One morning last mid-May, I heard a cacophony of clacking, clicking and gawking. Practicing my tracker’s ‘stealth walking’, I got close enough to see a small group of birds pecking at the ground near the edge of a dropoff. I remember smiling while watching them; they seemed like little jesters at a jumping contest. Some birds would almost jump on their partner, while the aware victim rapidly jumped away only to jump into another’s space. What struck me was the variation in plumage; few birds looked like each other.
I slowly and carefully stalked away to retrieve my camera. Returning again, I was able to get within only fifty feet. I have found that the very process of bringing a camera up to my eye often scares birds away. (Photographing birds is a lesson in patience and slow movement.)
After uploading the photos to my laptop, it took quite some investigation to identify these birds. They are not well documented as typical of the Big Bend region, neither summer or winter habitat. However, they are noted to occasionally migrate through Texas between their summer and winter habitats.
These birds were finally identified as Yellow-headed blackbird (Xanthocephalus xanthocephalus). Occasional visitors to the southern Big Bend area, they are not always easy to identify. Although they are typical of most blackbirds – fairly large, with stout body, large head, and long, conical bill – this species has several color morphs. In other words, they all don’t have the same color pattern.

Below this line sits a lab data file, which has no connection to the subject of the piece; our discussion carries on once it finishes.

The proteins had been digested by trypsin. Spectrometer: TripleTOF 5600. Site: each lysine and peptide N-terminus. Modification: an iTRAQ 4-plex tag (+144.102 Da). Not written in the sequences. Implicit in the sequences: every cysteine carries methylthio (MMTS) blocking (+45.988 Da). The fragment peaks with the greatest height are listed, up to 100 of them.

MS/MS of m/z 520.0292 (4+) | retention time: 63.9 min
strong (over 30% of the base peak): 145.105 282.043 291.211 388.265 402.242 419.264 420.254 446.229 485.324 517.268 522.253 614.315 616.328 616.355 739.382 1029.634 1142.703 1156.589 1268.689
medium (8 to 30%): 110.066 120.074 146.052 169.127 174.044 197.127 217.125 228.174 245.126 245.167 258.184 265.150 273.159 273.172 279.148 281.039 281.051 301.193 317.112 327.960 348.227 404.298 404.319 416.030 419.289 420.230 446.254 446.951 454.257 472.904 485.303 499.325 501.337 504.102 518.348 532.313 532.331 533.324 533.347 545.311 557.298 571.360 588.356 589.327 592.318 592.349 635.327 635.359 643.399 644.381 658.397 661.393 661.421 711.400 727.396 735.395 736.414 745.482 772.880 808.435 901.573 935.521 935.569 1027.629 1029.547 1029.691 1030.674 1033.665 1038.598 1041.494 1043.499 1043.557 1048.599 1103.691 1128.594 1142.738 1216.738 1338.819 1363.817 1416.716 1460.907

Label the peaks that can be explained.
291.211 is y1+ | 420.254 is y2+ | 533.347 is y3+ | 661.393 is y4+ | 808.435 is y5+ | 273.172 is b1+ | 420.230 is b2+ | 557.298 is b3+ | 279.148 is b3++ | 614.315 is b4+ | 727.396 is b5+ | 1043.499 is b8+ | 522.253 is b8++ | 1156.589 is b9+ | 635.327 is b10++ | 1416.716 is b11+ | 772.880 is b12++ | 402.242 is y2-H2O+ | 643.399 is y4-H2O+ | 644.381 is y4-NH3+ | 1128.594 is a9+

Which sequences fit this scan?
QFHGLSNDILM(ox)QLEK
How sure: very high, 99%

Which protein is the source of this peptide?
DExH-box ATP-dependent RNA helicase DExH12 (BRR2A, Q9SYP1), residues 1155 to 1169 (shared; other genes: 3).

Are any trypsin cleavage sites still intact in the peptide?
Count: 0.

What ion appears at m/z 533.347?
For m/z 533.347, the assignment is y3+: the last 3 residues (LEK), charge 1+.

Most grown males have a striking yellow head and breast with a black band around the eyes, and white patch on the wing shoulders. And this is what you will see depicted in the guide books. However, the females and juveniles, both male and female – and even immature males! – don’t sport this colorful golden hood and cowl.
Females are often dusky brown with a buffy or faint yellow breast, and a belly streaked with white. Juveniles are dark brown with buffy edging on wings and back, heads often tawny with mixtures of faint yellow, black and white. Immature males often resemble females, but with narrow white bands on the tips of wing feathers.
Typical of most blackbirds, this species is usually found in large groups, even commingling with birds of other types. They may also forage individually, but seldom for too long. Northbound Yellow-headed blackbirds pass through Texas from March through June, with the largest populations between early April and late May. Their breeding range is historically in the Great Plains area of the North America (N of TX and up into S Canada) and west to the Cascade and Sierra Nevada mountain sides. Their winter range is west of TX and south into Mexico. However, changes in bird migration and habitat are well documented, corresponding with climate change.
This group was photographed in the Solitario area mid-May of last year. They stayed around for several days before heading off to parts unknown.